Psychological Roots of the Climate Crisis by Sally Weintrobe

Chris Jerrey
4 min readJul 21, 2021

A serious question. How is it that a species of animal that describes itself as intelligent is destroying the only place it can ever live?

You may have asked yourself this question. If you haven’t, I suggest you should, because this is where we are. Human beings are making planet Earth uninhabitable.

I am writing this in July 2021. Last week, two months of rain fell in an hour in Germany. Around 200 people were killed in the devastating floods and thousands were made homeless in Germany and Belgium. A heat-dome is in place across North America. Canadian towns have experienced temperatures more akin to the Middle East. California continues to live under drought conditions and forest fires are raging. People forced from their land by desertification in Sub-Saharan Africa attempt to cross the Mediterranean to a new life in Europe. Many drown in the process. Every year, hundreds of thousands of people have to leave their land in Bangladesh when it is inundated by the rising sea. Most go to live in the capital Dakar, a desperately poor, mainly slum city that itself floods regularly. The Mayor of Miami Beach is raising roads in the city to combat the sunny day flooding that worsens year by year. Mumbai is partly underwater. Cross-country oil pipelines are breaking as the permafrost below them thaws and sinks.

We live in a world in crisis. We also know that the crisis is caused by human behaviour and we know how to stop it. Yet nothing substantial changes, we go on riding the roller coaster to our own destruction. You don’t have to be an observer from another planet to realise that this is madness.

Sally Weintrobe is a psychotherapist. It is her job to understand why people do what they do, and where behaviour is destructive and troublesome, help them change it. She identifies the personality trait of the Exception as key to understanding how we reached the current crisis.

The Exception is the part of the self that refuses to play by the rules, demands attention and puts themself first at all times. In most of us, this trait comes under control after the Terrible Twos and makes only brief appearances in adult life. But for some people, it is a way of life. Such people are Exceptions.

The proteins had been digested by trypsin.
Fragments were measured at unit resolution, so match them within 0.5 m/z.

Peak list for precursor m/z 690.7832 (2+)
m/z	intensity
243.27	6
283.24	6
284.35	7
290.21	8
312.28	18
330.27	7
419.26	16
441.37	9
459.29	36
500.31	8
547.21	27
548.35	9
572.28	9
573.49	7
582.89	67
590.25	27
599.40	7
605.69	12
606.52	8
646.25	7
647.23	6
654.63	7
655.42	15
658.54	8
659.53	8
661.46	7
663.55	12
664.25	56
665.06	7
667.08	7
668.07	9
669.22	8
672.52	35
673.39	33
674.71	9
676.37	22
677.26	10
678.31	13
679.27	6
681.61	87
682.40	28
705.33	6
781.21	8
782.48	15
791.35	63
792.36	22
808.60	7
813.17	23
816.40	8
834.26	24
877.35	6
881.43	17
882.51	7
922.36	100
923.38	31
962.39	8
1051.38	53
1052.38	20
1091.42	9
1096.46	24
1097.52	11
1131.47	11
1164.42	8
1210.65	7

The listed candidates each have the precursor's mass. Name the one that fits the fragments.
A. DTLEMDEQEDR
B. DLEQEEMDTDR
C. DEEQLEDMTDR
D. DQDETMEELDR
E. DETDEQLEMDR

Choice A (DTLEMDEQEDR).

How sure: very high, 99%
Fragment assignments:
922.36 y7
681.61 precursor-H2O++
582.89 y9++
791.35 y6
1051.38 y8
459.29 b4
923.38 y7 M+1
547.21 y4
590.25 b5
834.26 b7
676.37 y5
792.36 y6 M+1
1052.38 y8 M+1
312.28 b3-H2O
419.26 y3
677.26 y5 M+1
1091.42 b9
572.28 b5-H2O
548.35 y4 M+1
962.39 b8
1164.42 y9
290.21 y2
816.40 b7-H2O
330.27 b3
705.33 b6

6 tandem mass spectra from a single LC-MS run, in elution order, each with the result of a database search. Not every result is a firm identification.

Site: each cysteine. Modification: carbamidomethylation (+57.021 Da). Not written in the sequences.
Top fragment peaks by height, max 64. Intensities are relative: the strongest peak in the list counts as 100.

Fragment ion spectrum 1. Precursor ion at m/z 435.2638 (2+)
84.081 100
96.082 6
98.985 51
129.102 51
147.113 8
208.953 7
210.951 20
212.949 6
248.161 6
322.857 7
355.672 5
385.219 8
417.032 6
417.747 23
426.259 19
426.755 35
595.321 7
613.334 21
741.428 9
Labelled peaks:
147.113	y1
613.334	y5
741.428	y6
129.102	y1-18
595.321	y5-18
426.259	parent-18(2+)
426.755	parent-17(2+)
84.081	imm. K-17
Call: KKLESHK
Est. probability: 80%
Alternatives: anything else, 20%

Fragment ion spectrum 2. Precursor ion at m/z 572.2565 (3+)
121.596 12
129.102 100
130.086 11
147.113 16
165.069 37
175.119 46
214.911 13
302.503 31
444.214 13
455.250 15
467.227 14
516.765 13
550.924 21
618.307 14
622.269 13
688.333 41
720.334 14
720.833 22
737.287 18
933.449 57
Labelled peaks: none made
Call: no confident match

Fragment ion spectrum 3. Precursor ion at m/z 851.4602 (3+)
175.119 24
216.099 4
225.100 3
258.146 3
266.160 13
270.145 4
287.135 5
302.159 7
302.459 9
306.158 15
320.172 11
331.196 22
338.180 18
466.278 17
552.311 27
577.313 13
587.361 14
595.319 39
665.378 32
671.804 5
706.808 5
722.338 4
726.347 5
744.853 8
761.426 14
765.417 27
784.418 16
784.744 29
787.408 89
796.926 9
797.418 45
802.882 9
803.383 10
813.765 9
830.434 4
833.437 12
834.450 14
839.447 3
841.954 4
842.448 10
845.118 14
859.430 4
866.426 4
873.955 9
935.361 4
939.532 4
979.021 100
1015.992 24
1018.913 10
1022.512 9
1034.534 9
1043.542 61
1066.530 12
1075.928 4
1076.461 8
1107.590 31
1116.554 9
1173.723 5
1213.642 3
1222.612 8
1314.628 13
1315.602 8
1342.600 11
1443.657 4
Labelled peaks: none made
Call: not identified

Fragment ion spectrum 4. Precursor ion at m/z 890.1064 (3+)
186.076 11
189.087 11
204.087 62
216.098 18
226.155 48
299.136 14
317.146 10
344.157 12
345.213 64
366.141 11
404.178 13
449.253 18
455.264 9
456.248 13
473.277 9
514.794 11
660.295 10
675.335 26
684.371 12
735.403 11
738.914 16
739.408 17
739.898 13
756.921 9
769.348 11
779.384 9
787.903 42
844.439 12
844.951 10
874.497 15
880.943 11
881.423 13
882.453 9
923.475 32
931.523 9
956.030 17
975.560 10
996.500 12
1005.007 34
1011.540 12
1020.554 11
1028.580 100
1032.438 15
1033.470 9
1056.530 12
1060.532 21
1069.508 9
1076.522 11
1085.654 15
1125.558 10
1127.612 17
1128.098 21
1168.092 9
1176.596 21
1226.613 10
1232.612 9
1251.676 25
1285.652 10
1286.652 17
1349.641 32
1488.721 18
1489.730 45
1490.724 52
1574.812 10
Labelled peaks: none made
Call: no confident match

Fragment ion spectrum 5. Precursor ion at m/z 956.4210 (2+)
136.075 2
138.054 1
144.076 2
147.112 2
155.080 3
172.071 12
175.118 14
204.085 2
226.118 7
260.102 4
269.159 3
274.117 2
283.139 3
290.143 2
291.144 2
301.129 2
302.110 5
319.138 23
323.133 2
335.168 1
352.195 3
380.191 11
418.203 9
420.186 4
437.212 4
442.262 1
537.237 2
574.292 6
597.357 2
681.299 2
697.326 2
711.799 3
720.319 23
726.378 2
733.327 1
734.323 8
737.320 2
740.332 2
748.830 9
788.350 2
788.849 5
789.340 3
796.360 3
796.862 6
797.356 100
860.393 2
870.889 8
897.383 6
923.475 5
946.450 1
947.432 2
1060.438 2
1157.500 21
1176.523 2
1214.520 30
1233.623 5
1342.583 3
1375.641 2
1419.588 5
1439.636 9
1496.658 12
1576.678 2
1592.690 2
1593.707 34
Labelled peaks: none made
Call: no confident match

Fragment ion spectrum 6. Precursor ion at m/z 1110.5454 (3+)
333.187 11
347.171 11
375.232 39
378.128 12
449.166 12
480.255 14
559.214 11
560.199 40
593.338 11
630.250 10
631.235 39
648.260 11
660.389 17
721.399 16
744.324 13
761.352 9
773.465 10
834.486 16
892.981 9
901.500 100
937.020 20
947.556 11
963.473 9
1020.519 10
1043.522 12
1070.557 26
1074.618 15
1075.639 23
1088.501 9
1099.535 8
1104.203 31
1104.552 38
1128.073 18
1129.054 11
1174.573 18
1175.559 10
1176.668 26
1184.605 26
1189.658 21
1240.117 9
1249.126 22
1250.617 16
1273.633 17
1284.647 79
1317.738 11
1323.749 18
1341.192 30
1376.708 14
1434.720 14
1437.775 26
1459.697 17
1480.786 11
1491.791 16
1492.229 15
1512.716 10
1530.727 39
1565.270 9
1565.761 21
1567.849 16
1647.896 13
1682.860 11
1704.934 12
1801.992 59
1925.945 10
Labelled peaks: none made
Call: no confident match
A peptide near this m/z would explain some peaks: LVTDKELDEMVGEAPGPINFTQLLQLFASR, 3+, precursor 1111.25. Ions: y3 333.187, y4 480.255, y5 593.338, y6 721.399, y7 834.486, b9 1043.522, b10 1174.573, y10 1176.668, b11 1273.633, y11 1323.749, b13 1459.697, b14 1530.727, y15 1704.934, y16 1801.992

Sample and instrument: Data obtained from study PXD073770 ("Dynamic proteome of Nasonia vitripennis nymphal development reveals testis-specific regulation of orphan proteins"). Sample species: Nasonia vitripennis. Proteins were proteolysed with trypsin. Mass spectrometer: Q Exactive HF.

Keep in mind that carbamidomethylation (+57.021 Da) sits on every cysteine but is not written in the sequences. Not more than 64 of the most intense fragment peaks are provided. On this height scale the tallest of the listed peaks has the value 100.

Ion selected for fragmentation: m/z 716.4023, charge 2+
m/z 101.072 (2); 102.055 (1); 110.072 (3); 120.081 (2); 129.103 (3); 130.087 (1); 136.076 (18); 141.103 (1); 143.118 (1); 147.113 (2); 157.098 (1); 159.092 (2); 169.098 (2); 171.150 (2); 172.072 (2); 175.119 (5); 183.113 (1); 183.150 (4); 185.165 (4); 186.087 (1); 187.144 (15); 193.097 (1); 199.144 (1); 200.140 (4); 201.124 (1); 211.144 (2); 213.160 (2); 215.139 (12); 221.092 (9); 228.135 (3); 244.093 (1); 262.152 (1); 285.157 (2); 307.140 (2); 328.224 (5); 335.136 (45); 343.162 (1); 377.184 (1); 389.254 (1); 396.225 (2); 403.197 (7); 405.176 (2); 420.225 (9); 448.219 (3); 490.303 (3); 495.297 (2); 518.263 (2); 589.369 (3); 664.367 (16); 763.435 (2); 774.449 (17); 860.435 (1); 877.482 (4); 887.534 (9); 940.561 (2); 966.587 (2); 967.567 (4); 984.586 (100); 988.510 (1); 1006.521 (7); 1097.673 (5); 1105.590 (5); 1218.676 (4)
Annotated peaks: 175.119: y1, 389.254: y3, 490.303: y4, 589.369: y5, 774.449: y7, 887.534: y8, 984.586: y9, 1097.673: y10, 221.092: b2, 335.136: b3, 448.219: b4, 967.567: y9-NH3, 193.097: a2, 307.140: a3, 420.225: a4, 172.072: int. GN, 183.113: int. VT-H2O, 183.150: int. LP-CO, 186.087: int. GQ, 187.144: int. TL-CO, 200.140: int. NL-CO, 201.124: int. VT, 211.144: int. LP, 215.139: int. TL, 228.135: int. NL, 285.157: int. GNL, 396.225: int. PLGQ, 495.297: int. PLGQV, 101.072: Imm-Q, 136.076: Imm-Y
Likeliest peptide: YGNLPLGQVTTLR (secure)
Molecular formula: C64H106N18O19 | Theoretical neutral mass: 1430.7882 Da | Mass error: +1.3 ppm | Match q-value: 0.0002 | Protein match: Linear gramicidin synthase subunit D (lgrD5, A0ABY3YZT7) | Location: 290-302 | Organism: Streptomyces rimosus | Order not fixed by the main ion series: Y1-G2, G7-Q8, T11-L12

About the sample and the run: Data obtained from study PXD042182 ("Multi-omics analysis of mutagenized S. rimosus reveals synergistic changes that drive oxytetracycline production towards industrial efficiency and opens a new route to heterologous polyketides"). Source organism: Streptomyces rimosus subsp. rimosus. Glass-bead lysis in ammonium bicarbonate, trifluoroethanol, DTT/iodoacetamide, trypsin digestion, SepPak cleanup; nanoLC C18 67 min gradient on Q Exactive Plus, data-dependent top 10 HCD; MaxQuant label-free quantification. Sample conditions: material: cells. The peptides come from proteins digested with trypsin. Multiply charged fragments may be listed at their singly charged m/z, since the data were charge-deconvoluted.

The Exception is narcissistic and self-entitled. They believe they do not need to care for others as the world is only about them. Morals are for other people. Because the Exception doesn’t care about the needs of others, they have no compunction about trampling other people to get what they want. This can translate into success in business and politics where ruthlessness and singlemindedness are rewarded with the top jobs. So, unfortunately, we find that many leaders are Exceptions. Jair Bolsonaro, Donald Trump, Boris Johnson, Jacob Zuma and Vladimir Putin all fit this profile. Their world is about winner takes all. It is not a mindset that slows down to care for those who are most vulnerable or to assess the moral implications of their actions.

This mindset was supercharged by the advent of Neoliberalism 40 years ago. This ideology demanded that politics should bend to the needs of capital, no obstruction should be placed in the way of profit. So the banks were deregulated, environmental and social constraints on business were watered down. This also provided the perfect conditions for Exceptions to flourish. So, despite the oil companies knowing that their product was wrecking the climate, they went ahead and expanded their operations, and profits relentlessly. Despite all the evidence that carbon dioxide emissions are destabilising the climate, effective international action to combat this threat has been hopelessly inadequate. The wrong people are in charge; people who either Exceptions themselves or thrall to them. People who see the profit, not the damage it stands upon.

Weintrobe explains the phenomenon of the Exception and the conditions that enable them in this superbly well written and understandable book. She does provide real answers to my question at the top of this review. My own understanding of the climate crisis has always been hampered somewhat by my belief in the rationality of my fellow human beings. I have laboured under a nagging doubt; how could we be doing this to ourselves? Now it makes more sense but is no easier to bear.

One question which Weintrobe does not address, is how these deeply awful people gain enough support to rise to the positions of power that they frequently occupy? I’m no psychotherapist, but I think I can read between Weintrobe’s lines sufficiently to hazard an answer. An Exception is an embodiment of something that lurks in all of us. The brat, the tantrum-throwing toddler, the keyboard warrior, the road rage hornblower. The part of us that revels in behaving badly but which we usually don’t have the nerve to indulge. Is voting for that Exception a guilty pleasure in the polling booth? Or is indulging the psychopathic CEO at work a mixture of fear and exhilaration? Humans are complex, irrational and cannot be relied upon to act in their best interests. They are a mixture of good and bad education, loves, desires, hates and fears. Is our support for the Exception our darkest weakness, our Achilles heel, the self-destruct button that will summon the apocalypse?



Chris Jerrey

Photographer, blogger, environmental activist. Interested in the climate crisis, rewilding and trying to make a change for the better.